For some reason it just seems like a bad idea to devalue my money. And since I actually have savings and funds saved for retirement, (I’m responsible for my own well-being, unlike all those who voted in Obama for more free handouts) I don’t want those savings to lose all their value. Yes! Let’s have 15% inflation – that way my money isn’t worth as much, I can’t buy as much, I can’t save as much, anything I have saved is worthless, etc., etc. All so it’s “easier” to pay off the national debt. Yeah, that’s a winning strategy, especially since Obama added $1.4 trillion this year and more trillions in the years to come. We haven’t payed down the debt in years, and you’re criticizing Katie for wanting to think about inflation before it happens?….Maybe we should actually start paying off the debt before we start rejoicing about how having high inflation is going to help pay it off….

  3. Default avatar MBerg says:

    AG,

    Problem is, things we do today to “fix” the jobs situation (let’s presume for a moment that Keynesianism creates jobs, which so far in The One’s administration doesn’t seem to be the case), will lead, as “unintended” consequences, to inflation down the road. This is especially bad if the intervention doesn’t solve unemployment, but does trigger inflation. This was what life was like throughout the Carter years. I don’t really wanna go back to that.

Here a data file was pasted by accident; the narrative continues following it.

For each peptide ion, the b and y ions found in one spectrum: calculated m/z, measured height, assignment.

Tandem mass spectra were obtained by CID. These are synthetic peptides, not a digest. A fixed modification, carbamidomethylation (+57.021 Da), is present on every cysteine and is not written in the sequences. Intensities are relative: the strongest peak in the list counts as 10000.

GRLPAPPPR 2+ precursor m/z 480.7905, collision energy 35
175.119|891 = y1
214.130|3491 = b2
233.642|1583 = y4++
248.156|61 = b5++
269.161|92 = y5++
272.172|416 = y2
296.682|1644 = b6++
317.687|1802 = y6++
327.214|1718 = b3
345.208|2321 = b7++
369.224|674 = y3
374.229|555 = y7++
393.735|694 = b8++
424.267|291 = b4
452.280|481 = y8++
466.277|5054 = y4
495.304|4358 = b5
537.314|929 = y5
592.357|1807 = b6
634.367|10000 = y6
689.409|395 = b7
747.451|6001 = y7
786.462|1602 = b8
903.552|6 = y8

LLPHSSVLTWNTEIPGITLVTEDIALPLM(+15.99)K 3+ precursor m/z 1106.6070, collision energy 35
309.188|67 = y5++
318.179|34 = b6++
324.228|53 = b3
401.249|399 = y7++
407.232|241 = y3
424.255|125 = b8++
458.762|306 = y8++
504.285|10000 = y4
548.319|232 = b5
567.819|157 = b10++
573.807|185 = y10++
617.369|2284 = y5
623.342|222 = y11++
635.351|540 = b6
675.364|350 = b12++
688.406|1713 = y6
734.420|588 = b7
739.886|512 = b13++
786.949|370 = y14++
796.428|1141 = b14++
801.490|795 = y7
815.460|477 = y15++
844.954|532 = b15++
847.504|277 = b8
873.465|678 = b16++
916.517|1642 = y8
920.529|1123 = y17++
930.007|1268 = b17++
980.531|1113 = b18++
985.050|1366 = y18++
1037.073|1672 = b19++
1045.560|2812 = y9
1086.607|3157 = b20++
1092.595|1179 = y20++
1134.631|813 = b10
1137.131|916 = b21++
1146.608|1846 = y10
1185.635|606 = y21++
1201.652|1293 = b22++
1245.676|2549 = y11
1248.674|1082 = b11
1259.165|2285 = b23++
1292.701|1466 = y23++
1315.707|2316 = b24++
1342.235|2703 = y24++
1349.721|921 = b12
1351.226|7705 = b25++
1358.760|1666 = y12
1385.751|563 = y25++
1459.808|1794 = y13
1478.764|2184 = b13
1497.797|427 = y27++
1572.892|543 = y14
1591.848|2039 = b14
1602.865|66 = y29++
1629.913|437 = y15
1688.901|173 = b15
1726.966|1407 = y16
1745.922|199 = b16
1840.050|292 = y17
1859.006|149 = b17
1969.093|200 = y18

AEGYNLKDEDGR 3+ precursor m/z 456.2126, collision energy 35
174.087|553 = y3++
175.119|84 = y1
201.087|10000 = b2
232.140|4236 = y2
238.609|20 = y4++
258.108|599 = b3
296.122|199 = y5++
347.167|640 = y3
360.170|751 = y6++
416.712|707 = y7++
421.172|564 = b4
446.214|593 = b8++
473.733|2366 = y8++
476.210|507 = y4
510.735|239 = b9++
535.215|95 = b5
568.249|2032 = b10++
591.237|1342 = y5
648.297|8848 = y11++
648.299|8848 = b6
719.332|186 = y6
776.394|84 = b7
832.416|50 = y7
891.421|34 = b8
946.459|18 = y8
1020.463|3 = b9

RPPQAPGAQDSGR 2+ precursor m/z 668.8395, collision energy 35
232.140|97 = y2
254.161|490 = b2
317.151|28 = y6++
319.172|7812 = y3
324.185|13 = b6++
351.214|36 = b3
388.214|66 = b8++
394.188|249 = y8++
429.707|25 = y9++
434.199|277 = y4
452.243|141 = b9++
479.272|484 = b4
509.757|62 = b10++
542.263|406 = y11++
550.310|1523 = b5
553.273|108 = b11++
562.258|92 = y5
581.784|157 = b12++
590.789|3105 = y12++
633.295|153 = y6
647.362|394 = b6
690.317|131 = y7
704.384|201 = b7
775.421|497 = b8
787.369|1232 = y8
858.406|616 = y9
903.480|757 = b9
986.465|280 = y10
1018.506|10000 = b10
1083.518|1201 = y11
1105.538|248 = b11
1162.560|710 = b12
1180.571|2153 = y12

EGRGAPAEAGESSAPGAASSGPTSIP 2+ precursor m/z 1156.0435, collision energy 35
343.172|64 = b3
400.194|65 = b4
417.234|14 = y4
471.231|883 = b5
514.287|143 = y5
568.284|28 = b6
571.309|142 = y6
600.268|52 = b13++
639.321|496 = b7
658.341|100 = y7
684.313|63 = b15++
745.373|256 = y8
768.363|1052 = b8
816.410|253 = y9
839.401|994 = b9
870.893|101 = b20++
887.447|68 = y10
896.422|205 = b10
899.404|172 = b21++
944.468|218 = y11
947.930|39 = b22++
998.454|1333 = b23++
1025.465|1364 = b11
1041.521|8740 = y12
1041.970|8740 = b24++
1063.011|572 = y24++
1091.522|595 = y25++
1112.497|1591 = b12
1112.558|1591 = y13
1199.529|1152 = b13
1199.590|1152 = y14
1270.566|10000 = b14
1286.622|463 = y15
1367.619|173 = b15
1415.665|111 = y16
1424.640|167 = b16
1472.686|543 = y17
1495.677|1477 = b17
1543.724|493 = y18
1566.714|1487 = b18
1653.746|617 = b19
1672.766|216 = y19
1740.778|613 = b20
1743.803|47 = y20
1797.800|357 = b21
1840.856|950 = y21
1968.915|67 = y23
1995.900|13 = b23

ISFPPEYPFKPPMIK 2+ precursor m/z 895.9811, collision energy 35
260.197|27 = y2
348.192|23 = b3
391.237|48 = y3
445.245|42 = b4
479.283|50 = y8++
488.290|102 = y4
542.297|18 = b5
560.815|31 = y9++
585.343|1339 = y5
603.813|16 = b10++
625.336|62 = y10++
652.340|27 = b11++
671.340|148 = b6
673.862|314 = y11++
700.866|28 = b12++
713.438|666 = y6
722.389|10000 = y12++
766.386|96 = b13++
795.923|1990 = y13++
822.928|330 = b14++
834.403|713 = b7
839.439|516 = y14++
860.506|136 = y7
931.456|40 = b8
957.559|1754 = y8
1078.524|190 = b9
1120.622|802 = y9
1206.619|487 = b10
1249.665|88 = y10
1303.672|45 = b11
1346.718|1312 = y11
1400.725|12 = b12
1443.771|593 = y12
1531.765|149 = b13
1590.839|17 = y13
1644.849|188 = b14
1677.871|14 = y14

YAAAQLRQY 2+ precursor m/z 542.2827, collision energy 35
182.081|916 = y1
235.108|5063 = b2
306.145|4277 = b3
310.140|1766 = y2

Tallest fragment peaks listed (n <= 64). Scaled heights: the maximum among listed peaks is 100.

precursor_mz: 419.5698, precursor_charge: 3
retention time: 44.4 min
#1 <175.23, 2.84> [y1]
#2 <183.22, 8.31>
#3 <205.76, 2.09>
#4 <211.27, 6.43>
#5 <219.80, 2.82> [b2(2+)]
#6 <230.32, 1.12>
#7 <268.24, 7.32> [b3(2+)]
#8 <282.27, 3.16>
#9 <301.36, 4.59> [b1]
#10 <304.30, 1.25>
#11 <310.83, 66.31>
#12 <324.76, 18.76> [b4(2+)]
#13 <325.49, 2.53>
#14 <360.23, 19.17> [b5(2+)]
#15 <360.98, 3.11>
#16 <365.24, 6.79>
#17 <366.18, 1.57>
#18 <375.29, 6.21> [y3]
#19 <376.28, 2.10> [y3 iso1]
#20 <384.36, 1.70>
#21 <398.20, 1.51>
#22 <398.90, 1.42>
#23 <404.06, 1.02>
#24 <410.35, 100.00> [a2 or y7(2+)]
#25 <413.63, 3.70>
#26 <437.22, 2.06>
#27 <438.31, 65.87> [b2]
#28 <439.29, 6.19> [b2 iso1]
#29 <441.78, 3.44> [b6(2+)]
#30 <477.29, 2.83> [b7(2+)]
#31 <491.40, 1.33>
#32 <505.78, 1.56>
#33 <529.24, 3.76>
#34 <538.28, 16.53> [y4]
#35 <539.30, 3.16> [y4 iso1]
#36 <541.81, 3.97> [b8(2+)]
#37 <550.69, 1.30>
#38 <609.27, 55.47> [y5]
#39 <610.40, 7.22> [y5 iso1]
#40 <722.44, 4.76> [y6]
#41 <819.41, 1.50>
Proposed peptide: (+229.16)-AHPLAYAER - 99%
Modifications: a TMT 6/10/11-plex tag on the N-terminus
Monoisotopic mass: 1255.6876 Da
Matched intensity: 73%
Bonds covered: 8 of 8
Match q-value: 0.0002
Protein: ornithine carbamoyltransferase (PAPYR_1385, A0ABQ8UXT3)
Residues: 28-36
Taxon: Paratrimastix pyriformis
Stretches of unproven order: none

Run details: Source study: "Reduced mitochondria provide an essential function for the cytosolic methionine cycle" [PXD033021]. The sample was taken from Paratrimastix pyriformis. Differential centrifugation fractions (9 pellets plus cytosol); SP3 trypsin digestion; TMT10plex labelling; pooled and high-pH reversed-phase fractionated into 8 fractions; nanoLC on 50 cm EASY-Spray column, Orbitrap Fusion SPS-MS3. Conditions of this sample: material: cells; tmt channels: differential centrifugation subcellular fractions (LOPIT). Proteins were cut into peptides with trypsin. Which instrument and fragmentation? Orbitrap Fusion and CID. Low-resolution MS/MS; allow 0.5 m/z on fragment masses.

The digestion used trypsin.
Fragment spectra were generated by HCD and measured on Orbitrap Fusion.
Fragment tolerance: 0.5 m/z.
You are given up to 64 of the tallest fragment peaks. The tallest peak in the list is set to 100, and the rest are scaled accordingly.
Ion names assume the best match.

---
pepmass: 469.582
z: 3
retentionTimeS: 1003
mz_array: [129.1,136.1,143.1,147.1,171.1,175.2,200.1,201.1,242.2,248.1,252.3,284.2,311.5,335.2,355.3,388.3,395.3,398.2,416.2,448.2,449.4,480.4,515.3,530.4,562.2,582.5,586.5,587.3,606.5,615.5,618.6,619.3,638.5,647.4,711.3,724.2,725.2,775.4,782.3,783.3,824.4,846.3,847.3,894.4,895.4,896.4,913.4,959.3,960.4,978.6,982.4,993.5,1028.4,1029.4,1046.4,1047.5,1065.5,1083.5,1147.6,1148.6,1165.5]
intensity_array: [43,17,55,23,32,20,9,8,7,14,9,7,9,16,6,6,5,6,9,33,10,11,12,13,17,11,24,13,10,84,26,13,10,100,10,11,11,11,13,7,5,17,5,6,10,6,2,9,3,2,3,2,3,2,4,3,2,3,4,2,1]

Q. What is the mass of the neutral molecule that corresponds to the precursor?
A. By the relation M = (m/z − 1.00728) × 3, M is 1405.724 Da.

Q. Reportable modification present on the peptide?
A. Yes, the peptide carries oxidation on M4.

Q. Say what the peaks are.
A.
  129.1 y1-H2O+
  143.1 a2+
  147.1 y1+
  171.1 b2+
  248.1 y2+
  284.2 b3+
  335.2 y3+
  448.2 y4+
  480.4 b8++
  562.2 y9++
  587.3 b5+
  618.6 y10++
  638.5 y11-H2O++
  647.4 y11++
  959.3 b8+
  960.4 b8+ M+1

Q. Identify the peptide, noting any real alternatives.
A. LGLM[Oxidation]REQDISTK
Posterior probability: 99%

I mean, if I as a “common folk” am allowed to say so.

  4. Default avatar aguy says:

    We could do this if politicians would start listening to how concerned Americans are about inflation – to the point that they are stocking up on gold.

    So we should run our monetary policy based on the common folk’s irrational fears?

    Thing is (although your writing is rocking these days) this inflation stuff is non-sense. Why can’t the Fed worry about inflation when it becomes a problem? Right now, it is most definitely not a problem. There’s a great article about that here. Why place the “possible threat” of inflation over our present needs for jobs and paying down the debt?

    Truth is, inflation’s been falling. It’s so low that some regional Fed Reserve economists are hoping for more inflation. More! That’s because it helps jobs and helps us pay off debt (of which we got tons). Other non-partisan economists are hoping for this too. It’s not so crazy right now. Inflation’s a big deal, but the US has got more-pressing problems at the moment.